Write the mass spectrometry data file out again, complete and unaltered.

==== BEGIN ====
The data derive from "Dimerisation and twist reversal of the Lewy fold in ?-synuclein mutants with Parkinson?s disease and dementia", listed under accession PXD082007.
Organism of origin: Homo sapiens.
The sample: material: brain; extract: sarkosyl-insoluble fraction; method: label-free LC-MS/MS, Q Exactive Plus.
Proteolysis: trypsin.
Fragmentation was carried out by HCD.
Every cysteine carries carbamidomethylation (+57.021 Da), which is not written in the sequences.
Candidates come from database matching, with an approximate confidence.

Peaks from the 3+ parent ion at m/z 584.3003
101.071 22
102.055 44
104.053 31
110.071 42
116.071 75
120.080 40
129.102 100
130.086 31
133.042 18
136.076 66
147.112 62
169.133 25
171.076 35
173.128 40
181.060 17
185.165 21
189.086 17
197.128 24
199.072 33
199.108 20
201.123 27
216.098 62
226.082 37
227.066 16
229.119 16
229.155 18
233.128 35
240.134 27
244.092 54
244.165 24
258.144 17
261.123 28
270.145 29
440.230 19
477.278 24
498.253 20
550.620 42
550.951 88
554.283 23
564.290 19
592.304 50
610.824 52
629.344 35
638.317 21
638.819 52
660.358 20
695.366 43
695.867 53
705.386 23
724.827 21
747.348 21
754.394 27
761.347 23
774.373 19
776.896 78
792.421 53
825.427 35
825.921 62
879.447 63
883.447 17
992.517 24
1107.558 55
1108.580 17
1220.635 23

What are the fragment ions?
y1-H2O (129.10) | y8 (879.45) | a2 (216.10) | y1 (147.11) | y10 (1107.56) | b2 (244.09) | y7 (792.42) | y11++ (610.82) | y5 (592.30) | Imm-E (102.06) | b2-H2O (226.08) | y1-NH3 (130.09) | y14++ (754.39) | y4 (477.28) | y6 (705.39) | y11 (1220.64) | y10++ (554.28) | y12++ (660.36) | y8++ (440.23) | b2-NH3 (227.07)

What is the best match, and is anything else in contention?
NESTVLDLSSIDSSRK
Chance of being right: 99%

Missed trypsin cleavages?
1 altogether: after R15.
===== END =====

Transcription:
The data derive from "Dimerisation and twist reversal of the Lewy fold in ?-synuclein mutants with Parkinson?s disease and dementia", listed under accession PXD082007.
Organism of origin: Homo sapiens.
The sample: material: brain; extract: sarkosyl-insoluble fraction; method: label-free LC-MS/MS, Q Exactive Plus.
Proteolysis: trypsin.
Fragmentation was carried out by HCD.
Every cysteine carries carbamidomethylation (+57.021 Da), which is not written in the sequences.
Candidates come from database matching, with an approximate confidence.

Peaks from the 3+ parent ion at m/z 584.3003
101.071 22
102.055 44
104.053 31
110.071 42
116.071 75
120.080 40
129.102 100
130.086 31
133.042 18
136.076 66
147.112 62
169.133 25
171.076 35
173.128 40
181.060 17
185.165 21
189.086 17
197.128 24
199.072 33
199.108 20
201.123 27
216.098 62
226.082 37
227.066 16
229.119 16
229.155 18
233.128 35
240.134 27
244.092 54
244.165 24
258.144 17
261.123 28
270.145 29
440.230 19
477.278 24
498.253 20
550.620 42
550.951 88
554.283 23
564.290 19
592.304 50
610.824 52
629.344 35
638.317 21
638.819 52
660.358 20
695.366 43
695.867 53
705.386 23
724.827 21
747.348 21
754.394 27
761.347 23
774.373 19
776.896 78
792.421 53
825.427 35
825.921 62
879.447 63
883.447 17
992.517 24
1107.558 55
1108.580 17
1220.635 23

What are the fragment ions?
y1-H2O (129.10) | y8 (879.45) | a2 (216.10) | y1 (147.11) | y10 (1107.56) | b2 (244.09) | y7 (792.42) | y11++ (610.82) | y5 (592.30) | Imm-E (102.06) | b2-H2O (226.08) | y1-NH3 (130.09) | y14++ (754.39) | y4 (477.28) | y6 (705.39) | y11 (1220.64) | y10++ (554.28) | y12++ (660.36) | y8++ (440.23) | b2-NH3 (227.07)

What is the best match, and is anything else in contention?
NESTVLDLSSIDSSRK
Chance of being right: 99%

Missed trypsin cleavages?
1 altogether: after R15.